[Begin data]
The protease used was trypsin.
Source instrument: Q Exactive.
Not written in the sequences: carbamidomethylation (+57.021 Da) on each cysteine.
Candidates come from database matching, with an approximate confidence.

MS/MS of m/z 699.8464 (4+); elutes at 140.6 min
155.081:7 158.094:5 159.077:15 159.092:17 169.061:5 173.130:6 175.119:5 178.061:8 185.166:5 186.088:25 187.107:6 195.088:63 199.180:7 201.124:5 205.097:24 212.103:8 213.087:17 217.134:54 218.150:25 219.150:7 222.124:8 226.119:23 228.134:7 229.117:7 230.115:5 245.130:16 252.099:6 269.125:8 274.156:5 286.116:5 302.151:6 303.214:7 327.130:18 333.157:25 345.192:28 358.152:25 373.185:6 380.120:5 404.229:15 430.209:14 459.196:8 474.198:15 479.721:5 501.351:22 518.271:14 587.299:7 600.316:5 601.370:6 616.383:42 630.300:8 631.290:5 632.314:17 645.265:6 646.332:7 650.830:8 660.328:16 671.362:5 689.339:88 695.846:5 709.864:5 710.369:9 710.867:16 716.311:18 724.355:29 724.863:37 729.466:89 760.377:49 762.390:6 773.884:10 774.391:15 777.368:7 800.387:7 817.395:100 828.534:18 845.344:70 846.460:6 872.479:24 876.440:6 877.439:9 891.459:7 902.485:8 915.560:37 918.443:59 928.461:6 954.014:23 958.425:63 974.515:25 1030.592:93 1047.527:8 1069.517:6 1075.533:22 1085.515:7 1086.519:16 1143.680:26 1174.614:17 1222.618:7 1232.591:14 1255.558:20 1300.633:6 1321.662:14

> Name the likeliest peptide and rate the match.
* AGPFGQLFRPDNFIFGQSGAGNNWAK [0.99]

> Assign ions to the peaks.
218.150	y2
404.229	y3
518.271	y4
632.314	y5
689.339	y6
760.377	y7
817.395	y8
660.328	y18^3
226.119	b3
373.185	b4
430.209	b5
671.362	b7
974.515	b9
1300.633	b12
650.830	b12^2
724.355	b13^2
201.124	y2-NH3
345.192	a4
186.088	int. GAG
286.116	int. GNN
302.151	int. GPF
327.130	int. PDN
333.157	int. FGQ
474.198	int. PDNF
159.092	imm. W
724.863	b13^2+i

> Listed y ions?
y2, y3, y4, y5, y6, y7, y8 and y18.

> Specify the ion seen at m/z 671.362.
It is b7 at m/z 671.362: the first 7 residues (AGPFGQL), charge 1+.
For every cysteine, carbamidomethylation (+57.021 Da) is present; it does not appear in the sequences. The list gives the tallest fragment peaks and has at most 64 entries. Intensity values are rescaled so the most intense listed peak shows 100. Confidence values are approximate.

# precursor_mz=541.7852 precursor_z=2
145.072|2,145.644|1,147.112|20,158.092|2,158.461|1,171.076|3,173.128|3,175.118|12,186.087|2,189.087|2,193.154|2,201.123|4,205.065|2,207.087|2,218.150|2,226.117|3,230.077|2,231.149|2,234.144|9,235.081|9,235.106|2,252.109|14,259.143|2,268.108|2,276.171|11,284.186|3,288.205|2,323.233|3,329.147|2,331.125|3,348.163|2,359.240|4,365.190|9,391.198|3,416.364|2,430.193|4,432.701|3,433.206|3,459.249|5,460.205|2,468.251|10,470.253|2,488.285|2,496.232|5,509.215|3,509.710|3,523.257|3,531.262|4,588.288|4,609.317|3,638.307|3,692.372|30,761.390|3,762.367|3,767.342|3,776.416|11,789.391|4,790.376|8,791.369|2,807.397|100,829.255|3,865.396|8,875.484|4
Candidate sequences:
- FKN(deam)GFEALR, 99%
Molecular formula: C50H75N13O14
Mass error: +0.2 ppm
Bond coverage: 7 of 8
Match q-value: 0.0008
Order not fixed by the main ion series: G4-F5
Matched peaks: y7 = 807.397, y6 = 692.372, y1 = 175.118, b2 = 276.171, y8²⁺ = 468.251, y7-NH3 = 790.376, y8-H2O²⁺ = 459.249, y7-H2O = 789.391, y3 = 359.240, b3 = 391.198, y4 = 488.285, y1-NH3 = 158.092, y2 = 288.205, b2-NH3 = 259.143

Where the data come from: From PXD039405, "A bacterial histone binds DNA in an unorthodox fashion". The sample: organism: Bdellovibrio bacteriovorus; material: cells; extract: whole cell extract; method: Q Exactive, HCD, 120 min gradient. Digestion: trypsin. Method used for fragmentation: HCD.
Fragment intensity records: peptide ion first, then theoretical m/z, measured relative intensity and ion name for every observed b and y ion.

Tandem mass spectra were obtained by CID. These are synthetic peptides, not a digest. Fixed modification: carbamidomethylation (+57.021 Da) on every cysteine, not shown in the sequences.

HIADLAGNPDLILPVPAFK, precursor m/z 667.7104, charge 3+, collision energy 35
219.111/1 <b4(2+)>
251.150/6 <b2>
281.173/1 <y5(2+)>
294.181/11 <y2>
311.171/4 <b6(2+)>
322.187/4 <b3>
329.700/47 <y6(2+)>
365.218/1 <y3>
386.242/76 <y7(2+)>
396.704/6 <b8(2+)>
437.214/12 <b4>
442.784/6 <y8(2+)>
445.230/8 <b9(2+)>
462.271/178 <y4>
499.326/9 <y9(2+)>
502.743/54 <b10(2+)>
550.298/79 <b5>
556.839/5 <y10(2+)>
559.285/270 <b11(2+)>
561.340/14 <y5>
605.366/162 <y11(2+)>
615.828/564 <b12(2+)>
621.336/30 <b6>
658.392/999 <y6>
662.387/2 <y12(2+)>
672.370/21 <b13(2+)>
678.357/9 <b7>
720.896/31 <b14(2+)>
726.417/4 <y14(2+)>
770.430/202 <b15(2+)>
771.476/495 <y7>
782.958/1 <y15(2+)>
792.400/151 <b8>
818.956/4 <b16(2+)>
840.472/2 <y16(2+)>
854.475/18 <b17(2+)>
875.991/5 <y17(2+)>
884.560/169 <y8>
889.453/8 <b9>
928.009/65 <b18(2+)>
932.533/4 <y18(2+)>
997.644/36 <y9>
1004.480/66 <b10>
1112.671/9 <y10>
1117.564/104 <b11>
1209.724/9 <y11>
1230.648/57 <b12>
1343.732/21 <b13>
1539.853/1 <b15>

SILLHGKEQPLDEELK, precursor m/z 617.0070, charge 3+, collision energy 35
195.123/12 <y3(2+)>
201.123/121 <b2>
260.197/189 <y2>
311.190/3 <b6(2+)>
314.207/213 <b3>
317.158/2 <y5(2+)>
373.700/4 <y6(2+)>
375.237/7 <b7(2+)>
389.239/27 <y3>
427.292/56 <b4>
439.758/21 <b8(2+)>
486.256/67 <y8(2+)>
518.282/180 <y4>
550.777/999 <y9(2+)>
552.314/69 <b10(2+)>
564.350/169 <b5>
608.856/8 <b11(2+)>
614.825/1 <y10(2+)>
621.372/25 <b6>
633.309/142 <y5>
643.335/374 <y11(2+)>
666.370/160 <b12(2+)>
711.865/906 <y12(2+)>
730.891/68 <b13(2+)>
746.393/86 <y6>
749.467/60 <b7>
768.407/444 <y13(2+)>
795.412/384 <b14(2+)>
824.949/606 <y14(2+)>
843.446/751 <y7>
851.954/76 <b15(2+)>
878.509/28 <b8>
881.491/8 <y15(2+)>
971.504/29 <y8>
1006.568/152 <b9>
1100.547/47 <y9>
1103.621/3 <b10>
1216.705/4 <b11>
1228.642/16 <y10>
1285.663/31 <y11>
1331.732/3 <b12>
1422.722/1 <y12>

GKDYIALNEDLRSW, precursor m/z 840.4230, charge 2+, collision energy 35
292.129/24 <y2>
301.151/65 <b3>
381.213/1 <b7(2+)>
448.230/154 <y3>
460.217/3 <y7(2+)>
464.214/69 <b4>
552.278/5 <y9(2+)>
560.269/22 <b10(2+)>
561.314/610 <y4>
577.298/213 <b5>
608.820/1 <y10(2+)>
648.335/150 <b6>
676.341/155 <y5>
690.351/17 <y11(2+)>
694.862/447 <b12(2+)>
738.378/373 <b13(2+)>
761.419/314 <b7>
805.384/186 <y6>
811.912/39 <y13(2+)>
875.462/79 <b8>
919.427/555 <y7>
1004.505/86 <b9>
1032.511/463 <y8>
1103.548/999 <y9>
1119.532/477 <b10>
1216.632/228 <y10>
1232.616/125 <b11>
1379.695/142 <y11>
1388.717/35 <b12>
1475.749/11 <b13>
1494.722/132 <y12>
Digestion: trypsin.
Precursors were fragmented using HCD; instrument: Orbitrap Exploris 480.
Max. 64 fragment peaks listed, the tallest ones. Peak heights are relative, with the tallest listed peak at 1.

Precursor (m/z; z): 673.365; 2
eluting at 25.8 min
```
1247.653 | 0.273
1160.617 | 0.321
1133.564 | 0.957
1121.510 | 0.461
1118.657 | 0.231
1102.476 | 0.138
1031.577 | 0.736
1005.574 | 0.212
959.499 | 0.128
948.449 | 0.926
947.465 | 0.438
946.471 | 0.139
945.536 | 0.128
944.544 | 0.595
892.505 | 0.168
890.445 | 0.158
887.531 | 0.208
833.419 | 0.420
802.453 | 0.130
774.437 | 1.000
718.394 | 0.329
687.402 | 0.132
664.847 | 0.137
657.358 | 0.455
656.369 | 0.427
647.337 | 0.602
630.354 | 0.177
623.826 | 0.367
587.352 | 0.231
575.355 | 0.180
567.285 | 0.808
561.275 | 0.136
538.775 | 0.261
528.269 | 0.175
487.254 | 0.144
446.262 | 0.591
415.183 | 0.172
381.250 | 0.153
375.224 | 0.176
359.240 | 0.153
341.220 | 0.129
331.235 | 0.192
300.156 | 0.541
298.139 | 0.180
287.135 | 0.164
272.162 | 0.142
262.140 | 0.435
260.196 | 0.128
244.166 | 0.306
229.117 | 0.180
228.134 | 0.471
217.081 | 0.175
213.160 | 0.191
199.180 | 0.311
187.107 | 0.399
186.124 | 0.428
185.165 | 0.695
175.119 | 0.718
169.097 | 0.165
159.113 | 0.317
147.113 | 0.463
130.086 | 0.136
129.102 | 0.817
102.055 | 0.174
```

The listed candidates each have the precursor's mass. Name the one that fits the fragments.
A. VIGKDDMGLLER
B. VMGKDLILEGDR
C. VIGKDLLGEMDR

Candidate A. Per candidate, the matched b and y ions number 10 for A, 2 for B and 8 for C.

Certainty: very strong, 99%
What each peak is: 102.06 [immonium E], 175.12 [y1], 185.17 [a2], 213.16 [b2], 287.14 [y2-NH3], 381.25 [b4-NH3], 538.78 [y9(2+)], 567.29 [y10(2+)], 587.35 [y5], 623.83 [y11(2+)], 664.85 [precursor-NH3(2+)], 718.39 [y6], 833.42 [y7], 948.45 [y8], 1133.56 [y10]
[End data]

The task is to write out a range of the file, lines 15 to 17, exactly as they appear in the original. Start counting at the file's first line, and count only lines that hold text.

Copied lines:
760.377	y7
817.395	y8
660.328	y18^3